As part of its 60th Anniversary conference, the Music Business Association (Music Biz) has announced that the Music Business Hall of Fame — which was previewed at last year’s conference and will celebrate the achievements of industry executives, companies, media, venues, institutions, and others who have significantly contributed to the growth and continued success of the music business — will have as its first inductee the late Tower Records Founder Russ Solomon, who passed away on March 4. The Hall of Fame will have its official launch as part of the Music Biz 2018 Awards Luncheon on Thursday, May 17 at the Omni Nashville Hotel. Acclaimed actor and director Colin Hanks, who directed the 2015 Tower Records documentary All Things Must Pass, will pay tribute to Solomon. Music Business Hall of Fame inductees will be selected annually by the Music Biz Board of Directors, which consists of top executives from a wide cross-section of the industry, including major and independent labels and distributors, digital music services, wholesalers, and independent record stores.
“As we celebrate our 60th Anniversary, the timing was perfect to introduce the Music Business Hall of Fame, which will give us the opportunity to highlight those who have had a tremendous and lasting impact on the business, while providing an example to the next generation who will carry it forward,” said James Donio, President of Music Biz. “I had spoken with Russ to tell him he would be the first inductee, and he was humbled and excited to have been selected and planned to be in Nashville for the ceremony. While we were shocked and saddened to learn of his sudden passing, we feel this will be such a fitting tribute to a man who revolutionized music retail with Tower Records. We can think of no one better than Russ to be the first, and for all future Hall of Fame inductees to follow.”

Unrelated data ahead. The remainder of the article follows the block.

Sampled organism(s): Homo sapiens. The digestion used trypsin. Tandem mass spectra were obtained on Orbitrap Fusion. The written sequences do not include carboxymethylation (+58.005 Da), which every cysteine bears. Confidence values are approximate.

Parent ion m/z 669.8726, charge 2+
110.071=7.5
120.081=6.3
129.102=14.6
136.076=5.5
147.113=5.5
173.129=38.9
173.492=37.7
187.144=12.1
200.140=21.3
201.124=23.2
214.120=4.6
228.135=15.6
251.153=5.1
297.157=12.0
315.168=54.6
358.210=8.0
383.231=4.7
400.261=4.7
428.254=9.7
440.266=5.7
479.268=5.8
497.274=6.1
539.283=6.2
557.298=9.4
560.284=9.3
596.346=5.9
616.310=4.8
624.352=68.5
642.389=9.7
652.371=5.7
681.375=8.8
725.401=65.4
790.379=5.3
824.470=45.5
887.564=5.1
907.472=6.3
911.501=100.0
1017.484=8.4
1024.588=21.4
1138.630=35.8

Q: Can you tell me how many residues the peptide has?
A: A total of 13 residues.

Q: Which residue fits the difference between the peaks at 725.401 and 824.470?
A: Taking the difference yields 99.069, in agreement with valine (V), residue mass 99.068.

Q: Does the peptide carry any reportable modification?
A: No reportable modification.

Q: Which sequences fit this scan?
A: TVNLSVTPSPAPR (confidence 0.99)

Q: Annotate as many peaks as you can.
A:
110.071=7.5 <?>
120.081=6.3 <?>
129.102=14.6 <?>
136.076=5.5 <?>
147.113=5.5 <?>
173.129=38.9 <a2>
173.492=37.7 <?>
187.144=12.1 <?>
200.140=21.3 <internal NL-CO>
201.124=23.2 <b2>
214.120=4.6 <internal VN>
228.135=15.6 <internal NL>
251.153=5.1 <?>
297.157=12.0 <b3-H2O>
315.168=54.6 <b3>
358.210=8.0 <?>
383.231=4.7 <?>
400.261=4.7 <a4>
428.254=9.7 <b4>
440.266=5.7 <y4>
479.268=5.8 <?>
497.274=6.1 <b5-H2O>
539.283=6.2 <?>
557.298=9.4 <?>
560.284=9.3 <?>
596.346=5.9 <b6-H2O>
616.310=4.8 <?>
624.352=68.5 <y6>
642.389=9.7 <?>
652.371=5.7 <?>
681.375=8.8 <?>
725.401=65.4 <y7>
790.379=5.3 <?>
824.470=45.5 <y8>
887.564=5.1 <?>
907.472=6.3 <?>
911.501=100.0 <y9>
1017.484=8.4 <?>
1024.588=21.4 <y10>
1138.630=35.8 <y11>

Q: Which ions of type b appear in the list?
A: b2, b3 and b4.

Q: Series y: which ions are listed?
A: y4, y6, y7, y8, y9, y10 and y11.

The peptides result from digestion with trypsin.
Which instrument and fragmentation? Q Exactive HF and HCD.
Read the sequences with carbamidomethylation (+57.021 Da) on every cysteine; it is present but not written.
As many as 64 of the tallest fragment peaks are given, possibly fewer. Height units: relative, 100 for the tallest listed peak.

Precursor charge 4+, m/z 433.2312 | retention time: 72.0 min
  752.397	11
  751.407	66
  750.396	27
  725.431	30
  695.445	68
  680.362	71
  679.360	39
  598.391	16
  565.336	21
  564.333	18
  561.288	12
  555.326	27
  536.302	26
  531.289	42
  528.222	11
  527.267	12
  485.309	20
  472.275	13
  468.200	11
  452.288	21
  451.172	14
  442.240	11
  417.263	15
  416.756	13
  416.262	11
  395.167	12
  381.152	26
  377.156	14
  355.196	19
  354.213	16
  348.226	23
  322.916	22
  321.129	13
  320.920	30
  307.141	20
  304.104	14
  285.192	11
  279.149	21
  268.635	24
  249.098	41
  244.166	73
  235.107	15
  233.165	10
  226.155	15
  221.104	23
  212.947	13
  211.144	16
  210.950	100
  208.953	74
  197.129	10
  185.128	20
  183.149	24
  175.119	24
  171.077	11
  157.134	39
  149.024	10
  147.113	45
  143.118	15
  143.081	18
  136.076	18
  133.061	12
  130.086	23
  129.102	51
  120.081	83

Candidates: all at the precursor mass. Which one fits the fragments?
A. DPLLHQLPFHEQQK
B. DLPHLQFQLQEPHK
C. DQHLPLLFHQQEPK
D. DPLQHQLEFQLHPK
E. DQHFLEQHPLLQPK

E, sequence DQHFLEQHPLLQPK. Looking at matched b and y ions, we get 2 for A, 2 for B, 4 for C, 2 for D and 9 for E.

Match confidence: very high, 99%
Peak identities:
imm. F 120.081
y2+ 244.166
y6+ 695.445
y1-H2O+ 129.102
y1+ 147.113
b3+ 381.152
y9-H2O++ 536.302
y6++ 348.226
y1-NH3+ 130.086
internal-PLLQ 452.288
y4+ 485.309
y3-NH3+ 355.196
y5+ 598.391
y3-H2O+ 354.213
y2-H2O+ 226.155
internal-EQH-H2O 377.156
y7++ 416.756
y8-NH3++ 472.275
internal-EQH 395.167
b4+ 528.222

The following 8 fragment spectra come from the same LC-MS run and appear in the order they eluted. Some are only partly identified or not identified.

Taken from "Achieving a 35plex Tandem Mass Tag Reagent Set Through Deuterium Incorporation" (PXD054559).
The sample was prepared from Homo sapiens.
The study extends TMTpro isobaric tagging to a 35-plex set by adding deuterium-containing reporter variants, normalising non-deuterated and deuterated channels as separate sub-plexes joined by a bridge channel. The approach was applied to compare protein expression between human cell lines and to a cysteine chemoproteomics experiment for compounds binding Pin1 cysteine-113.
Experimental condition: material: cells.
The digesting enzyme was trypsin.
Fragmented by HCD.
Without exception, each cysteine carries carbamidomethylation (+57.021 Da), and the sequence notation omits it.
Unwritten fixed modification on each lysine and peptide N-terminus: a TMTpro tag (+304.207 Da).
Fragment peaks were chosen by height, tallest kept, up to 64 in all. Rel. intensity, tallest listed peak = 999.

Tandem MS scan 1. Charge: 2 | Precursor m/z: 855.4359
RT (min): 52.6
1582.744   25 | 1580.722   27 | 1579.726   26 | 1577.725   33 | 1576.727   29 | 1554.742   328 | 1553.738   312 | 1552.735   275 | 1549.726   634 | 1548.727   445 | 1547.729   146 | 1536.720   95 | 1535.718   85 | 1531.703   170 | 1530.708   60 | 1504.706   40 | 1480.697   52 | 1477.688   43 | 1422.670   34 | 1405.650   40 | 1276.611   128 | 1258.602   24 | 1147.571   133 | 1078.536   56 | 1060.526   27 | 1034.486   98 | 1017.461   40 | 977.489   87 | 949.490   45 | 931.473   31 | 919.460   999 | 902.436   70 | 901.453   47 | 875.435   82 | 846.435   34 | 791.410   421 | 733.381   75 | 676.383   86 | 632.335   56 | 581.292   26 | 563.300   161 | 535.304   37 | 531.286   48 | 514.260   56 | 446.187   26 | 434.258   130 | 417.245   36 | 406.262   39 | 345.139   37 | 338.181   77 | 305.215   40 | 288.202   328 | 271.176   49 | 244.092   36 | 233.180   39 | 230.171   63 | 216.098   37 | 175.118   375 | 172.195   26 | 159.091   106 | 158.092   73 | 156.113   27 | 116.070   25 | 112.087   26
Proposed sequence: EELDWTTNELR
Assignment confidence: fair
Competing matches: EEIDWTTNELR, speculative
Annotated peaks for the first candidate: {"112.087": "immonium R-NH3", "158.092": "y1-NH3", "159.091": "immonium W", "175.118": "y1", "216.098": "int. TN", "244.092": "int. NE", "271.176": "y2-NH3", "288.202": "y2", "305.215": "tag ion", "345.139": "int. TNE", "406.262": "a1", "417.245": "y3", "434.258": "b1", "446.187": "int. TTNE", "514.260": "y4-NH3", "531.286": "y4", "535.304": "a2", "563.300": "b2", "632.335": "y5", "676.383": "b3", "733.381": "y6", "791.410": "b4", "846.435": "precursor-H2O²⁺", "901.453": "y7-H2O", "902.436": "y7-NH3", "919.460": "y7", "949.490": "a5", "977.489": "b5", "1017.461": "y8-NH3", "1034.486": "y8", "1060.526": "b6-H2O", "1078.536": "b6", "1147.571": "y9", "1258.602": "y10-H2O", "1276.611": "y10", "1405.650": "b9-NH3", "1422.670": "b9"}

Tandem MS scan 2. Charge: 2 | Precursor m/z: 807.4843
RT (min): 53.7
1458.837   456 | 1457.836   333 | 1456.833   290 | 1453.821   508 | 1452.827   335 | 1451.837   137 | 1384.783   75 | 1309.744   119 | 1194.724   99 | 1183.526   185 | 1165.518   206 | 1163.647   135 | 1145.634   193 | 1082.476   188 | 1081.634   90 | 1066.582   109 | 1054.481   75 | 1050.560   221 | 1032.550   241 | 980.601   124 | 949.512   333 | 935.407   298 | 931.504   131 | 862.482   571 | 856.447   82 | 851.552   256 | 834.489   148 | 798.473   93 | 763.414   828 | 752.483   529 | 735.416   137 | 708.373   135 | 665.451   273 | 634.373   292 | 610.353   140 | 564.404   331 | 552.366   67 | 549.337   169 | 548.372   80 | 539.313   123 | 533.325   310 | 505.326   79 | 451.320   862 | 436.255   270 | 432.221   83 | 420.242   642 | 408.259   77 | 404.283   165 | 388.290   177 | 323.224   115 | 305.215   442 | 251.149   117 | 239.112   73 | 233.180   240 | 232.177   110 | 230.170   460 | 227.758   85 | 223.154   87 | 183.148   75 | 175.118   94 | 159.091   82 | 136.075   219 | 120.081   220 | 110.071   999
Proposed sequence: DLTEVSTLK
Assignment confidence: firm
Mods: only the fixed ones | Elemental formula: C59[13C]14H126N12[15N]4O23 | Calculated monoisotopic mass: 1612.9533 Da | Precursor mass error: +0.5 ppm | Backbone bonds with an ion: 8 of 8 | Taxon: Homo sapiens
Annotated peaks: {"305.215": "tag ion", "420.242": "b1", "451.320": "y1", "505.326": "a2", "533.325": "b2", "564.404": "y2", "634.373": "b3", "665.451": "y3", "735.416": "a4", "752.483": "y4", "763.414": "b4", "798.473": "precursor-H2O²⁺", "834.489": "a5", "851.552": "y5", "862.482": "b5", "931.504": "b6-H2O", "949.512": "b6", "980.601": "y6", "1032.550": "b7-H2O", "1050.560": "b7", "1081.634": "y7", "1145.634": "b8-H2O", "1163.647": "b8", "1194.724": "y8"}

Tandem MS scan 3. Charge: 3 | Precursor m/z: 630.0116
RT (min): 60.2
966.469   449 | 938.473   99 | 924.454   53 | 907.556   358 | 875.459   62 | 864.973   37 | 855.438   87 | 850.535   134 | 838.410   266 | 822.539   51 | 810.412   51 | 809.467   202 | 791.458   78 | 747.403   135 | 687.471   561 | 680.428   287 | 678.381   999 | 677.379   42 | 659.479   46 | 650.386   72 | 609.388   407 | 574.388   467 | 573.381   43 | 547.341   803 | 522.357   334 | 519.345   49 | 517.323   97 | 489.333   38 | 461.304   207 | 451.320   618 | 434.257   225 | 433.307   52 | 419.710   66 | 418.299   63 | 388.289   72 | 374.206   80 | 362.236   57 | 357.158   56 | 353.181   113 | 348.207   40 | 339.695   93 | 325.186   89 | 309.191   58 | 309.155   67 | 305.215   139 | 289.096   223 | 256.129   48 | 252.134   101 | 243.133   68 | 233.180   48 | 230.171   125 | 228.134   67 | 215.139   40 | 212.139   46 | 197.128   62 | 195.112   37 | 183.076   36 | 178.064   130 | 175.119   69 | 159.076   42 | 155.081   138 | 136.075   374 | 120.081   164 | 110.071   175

“Russ was indeed one of a kind, and I’m incredibly grateful that I was not only able to help tell his story with All Things Must Pass, I also learned a great deal from him. But far more importantly I got to know Russ and am lucky to have been able to call him a friend,” said Colin Hanks. “Much like the members of the Tower Records family, I will miss Russ dearly but take comfort in seeing his legacy live on and am honored to induct him into the Music Business Hall of Fame.”
Additionally, Hanks will attend a screening of All Things Must Pass at the 2018 Nashville Film Festival that will be held at 7 p.m. CT on Thursday, May 17 at the Regal Hollywood 27.
Russ Solomon started his career selling records at his father’s Sacramento drug store, opening the first Tower Records location in 1960 in the Tower Theater building. The business thrived, and in 1968, he opened his first satellite store in San Francisco, which became the largest in the U.S. His third location, in Los Angeles, brought him an increasingly high profile as the flagship store grabbed the attention of the entertainment industry. After expanding across the U.S., Tower Records became the first foreign retailer to crack the Japanese market. Their store in Tokyo’s Shibuya district was the world’s largest music store, with 52,000 square feet of sales floor.
Tower Records revolutionized the way people experienced, listened to, and bought music. It was the first music retailer to offer a comprehensive selection of music in a wide variety of genres — all in one location — with stores open until midnight, listening stations to sample new music, and employees who knew and loved the product. At Tower’s peak, Solomon was running a billion-dollar business with locations across the U.S. and in 20 countries on four continents. In contrast to many large chains, each branch did its own ordering based on local tastes, a business model that served the company well. After decades of phenomenal success, with changes in the music industry the company fell on hard times, eventually forced to liquidate and close its doors in 2006.
Colin Hanks directed the acclaimed Tower Records documentary All Things Must Pass, which premiered at the 2015 SXSW Film Festival and opened in theaters to rave reviews in the fall of 2015. He has since directed the HBO documentary Eagles of Death Metal: Nos Amis (Our Friends) — which premiered in February 2017 and received nominations for Best Documentary and Best Music Documentary at the 2017 Critics’ Choice Documentary Awards — and the animated short film The Amazing Adventures of Wally and the Worm, which debuted to positive reviews at the 2017 Tribeca Film Festival.